Conflict is the essence of any good story and warfare is the essence of conflict. War generally means weapons. Long knives, daggers, broad swords, and hunting knives all have distinctive purposes and certain characteristics. The weapon needs to fit the character. A small woman swinging a broadsword is not believable. Absent incredible magical powers, this petite heroine won't be able to handle such a heavy sword effectively. But what's more, she won't be able to wear that long sword in a scabbard at her waist because it will drag on the ground. A stout strong woman might be able to wear it in a back scabbard, but given the general lack of upper body strength of women, will she be able to draw the weapon effectively over her head? It might just be easier for her to wield a long knife.
In Daermad Cycle, Ryanna is a half-kin nearly as tall as a Celdryan male. Kin are not human, so they are stronger and faster, plus she dresses like a man, so her opponents don't realize she's a lass. Her best skills are quickness and surprise and she can be overmatched by a larger male or if the fight goes on longer than she intended.
If you're writing an urban fantasy, learn about handguns. Go visit your local gun shop or take an NRA shooting class. My instructor had about 20 or 30 different weapons for us to try. While I was familiar with some of them just by virtue of growing up in Alaska's gun culture, there were others I had never handled before.
What do you know about death and dying? Most people in the Western world never see anyone actually die. Someone suggested that the state medical examiner's office could help with details on death. That was not a good option for me because that office is in another city, but I interviewed a few combat veterans from my church and the cop who lives up the street, plus I have hunted animals, so I was not wholly unfamiliar to begin with. Realistic details amps the believability of the story.
What your characters wear is just as important as their weapons. Traditional fantasy characters generally wear clothing typical of the Middle Ages. You can google those images these days. The more research you do on the era that you're setting your story in, the better. You may even be surprised at some of the "modern" conveniences that appeared before the Middle Ages. Ancient Egyptians used eyeliner, eyeshadow, creams, oils, and moisturizers. China has used fireworks for centuries. If something existed somewhere prior to the Middle Ages, you can feel safe introducing it into your story. Be sure to check your facts and talk to experts in the field if you can. If you are using an alternate universe as I do in Daermad Cycle, you can mix and match eras and cultures, just be sure to have less technologically advanced societies be surprised and even frightened of the capabilities of others.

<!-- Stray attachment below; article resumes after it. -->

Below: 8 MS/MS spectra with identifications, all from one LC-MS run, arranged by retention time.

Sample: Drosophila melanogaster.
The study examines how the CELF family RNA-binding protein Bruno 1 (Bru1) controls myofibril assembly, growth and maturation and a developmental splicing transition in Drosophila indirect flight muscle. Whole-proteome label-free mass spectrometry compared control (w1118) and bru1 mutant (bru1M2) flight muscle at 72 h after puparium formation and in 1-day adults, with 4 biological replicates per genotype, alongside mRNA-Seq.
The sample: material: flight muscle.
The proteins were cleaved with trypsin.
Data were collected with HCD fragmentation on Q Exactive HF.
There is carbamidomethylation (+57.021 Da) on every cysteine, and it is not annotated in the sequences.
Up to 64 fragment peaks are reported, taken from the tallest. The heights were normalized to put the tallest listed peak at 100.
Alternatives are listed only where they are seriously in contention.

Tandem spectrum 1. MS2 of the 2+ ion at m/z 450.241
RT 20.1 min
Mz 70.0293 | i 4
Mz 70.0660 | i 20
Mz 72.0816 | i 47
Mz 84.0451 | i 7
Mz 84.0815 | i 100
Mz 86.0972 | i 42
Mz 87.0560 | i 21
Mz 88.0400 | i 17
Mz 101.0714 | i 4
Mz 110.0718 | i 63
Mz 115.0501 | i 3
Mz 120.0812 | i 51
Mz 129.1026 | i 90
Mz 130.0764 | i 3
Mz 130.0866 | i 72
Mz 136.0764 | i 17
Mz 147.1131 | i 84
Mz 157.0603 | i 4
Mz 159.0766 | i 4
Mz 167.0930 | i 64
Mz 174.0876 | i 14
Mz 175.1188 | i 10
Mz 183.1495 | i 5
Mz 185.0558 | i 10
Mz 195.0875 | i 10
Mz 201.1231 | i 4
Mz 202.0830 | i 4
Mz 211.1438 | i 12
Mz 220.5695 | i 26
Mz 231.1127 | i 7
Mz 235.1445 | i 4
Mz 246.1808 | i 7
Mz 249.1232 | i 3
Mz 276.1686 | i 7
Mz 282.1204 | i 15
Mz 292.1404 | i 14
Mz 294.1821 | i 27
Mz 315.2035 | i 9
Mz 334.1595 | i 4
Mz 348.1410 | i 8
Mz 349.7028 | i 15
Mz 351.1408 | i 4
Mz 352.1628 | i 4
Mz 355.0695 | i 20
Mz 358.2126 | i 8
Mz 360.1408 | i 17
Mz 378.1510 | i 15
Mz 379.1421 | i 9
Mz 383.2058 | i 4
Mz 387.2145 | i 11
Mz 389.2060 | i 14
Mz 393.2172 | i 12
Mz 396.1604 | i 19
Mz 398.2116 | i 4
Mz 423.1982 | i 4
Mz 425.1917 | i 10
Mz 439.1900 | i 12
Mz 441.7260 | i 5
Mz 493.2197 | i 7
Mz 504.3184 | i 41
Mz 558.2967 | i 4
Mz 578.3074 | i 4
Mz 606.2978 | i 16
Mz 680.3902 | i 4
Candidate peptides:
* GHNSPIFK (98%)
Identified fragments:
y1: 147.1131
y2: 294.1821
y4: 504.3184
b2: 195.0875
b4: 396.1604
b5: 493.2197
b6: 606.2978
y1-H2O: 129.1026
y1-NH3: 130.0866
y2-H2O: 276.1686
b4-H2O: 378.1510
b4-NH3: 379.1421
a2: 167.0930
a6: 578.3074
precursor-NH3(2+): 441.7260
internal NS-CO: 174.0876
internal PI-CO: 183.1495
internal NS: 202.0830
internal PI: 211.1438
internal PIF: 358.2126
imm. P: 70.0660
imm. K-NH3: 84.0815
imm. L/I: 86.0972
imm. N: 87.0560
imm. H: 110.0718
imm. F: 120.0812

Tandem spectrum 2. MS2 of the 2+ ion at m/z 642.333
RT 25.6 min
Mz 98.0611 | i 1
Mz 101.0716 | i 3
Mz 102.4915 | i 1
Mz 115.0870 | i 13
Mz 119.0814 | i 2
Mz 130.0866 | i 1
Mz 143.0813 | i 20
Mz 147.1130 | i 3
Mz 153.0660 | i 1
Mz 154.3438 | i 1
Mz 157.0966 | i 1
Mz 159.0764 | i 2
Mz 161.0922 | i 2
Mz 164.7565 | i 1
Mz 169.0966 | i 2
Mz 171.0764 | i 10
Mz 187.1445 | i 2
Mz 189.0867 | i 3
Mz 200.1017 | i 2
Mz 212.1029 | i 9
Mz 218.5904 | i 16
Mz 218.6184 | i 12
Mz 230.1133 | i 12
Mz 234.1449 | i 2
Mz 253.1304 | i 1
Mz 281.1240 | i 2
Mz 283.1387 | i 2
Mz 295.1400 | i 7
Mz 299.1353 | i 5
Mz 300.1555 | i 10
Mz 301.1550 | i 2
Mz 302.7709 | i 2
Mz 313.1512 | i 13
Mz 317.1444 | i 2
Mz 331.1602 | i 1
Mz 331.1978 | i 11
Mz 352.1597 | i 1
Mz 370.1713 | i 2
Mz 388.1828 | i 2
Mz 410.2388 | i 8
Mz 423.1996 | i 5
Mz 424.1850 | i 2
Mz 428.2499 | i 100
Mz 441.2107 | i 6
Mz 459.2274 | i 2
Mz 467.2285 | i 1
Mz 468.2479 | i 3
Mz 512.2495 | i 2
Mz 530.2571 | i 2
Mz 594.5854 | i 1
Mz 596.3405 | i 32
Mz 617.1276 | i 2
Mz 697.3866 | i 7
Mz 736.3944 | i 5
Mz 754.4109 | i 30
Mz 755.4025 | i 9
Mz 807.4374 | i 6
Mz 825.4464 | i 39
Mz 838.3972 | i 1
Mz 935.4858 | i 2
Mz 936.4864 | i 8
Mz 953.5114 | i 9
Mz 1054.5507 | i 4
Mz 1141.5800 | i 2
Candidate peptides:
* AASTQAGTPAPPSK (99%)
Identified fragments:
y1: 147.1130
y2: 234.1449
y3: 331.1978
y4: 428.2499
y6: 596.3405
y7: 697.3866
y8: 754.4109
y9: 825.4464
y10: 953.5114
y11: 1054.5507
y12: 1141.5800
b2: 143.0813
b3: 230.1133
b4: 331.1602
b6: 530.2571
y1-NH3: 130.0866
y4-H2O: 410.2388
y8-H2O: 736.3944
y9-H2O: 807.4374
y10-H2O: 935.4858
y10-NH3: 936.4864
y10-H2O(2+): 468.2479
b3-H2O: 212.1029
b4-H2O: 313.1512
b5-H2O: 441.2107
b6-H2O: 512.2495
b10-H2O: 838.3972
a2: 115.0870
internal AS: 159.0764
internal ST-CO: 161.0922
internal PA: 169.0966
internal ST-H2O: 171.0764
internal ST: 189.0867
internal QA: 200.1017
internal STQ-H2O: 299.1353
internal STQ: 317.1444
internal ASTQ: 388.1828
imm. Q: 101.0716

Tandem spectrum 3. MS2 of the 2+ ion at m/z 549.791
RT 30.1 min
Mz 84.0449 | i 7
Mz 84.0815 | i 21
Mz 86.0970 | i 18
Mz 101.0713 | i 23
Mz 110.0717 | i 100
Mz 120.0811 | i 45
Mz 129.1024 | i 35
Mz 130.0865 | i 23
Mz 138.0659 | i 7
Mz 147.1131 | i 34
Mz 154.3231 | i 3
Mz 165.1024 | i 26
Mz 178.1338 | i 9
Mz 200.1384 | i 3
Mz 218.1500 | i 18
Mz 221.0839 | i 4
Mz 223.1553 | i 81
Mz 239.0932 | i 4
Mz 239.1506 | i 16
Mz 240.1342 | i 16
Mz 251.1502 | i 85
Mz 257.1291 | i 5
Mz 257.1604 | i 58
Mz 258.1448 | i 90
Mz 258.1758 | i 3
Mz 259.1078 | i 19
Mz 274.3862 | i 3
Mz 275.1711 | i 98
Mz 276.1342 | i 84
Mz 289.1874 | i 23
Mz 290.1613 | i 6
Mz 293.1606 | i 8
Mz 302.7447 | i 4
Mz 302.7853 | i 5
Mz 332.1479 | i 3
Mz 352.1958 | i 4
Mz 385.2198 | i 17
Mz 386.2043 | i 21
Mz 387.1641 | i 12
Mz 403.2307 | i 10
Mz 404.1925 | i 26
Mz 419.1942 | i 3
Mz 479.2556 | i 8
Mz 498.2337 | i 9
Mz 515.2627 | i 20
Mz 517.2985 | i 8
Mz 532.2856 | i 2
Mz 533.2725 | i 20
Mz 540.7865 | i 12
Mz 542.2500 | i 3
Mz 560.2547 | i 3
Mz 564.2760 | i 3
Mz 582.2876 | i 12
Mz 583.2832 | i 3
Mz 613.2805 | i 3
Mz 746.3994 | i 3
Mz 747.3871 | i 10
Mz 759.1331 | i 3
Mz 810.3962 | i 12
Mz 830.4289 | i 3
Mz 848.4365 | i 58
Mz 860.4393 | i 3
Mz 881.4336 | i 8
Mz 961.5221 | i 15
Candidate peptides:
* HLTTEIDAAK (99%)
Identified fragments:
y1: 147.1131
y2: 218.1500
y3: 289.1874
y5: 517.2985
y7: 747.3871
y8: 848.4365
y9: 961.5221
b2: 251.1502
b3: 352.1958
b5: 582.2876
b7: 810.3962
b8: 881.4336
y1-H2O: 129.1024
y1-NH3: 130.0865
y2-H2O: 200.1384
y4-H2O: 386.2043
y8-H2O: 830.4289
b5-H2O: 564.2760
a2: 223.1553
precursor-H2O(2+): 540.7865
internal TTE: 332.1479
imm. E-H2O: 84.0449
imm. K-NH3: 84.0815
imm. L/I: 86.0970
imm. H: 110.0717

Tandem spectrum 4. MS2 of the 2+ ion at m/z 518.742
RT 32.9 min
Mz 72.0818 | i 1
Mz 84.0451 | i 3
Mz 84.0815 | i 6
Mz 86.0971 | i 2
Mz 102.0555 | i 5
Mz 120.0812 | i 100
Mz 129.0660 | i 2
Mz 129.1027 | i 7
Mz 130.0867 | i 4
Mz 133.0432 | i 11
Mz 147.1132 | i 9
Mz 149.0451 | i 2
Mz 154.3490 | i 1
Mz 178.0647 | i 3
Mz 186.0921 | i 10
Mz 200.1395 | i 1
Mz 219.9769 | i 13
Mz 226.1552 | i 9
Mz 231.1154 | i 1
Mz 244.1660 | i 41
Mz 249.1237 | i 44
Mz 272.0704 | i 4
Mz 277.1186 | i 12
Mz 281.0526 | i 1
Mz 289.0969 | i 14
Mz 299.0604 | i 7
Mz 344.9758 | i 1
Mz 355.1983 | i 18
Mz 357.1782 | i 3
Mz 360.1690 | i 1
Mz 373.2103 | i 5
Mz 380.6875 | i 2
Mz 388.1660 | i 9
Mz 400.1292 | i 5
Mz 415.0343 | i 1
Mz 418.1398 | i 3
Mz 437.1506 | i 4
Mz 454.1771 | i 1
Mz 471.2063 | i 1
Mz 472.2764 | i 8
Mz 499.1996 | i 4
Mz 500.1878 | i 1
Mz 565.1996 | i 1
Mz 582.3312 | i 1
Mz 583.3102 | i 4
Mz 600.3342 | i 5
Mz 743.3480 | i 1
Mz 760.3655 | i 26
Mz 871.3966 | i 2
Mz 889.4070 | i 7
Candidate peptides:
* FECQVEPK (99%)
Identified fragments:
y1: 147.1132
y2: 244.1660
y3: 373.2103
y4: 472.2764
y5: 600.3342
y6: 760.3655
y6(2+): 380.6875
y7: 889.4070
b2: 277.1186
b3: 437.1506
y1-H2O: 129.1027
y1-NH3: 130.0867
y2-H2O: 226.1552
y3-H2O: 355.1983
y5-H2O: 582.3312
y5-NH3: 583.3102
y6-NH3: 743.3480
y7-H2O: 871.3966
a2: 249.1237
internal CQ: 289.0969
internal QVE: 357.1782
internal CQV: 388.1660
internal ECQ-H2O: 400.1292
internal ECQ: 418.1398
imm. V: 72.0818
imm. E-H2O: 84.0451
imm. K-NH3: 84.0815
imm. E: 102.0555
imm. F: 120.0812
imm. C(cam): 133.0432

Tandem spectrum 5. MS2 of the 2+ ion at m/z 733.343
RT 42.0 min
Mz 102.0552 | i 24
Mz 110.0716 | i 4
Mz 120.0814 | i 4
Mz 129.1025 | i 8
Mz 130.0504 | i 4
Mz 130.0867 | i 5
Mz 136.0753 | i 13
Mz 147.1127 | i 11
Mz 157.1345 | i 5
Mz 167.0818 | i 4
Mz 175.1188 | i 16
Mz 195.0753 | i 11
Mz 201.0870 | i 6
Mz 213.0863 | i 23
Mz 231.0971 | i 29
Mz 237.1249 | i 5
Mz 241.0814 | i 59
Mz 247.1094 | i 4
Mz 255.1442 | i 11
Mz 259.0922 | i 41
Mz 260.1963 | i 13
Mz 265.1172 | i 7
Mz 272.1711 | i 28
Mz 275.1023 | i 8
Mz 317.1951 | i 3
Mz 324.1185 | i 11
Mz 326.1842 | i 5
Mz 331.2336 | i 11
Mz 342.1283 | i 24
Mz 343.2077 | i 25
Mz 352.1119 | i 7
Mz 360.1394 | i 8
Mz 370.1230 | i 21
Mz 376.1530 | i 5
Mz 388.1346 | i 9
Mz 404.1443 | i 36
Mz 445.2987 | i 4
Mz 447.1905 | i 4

Nothing adds authenticity to a story quite like bodily functions. Allow your characters to do real things like eating, sleeping, and urinating. In a world without screens on the windows, there will be flies circling their heads while they eat and bugs bite. Horses do too. When a woman spends days tramping through the woods, her hair is not going to be bright and shining and her lips won't be like pink petals -- unless of course she's magical -- or dead. And if she's ever called upon to use that long knife, those dagged sleeves on that dress are going to be a major impediment to skillful swordsmanship.
The point is that magical worlds are believable only when they are respectful of reality. The more real you make the world you are creating seem, the more readers will respect consistently applied magic in that world. Remember your world won't be real to your readers until it's real to you. Invoke all five senses and stop to think from your character's POV. Always remember, its your world, but it also needs to become your reader's world so that they will willingly suspend their disbelief.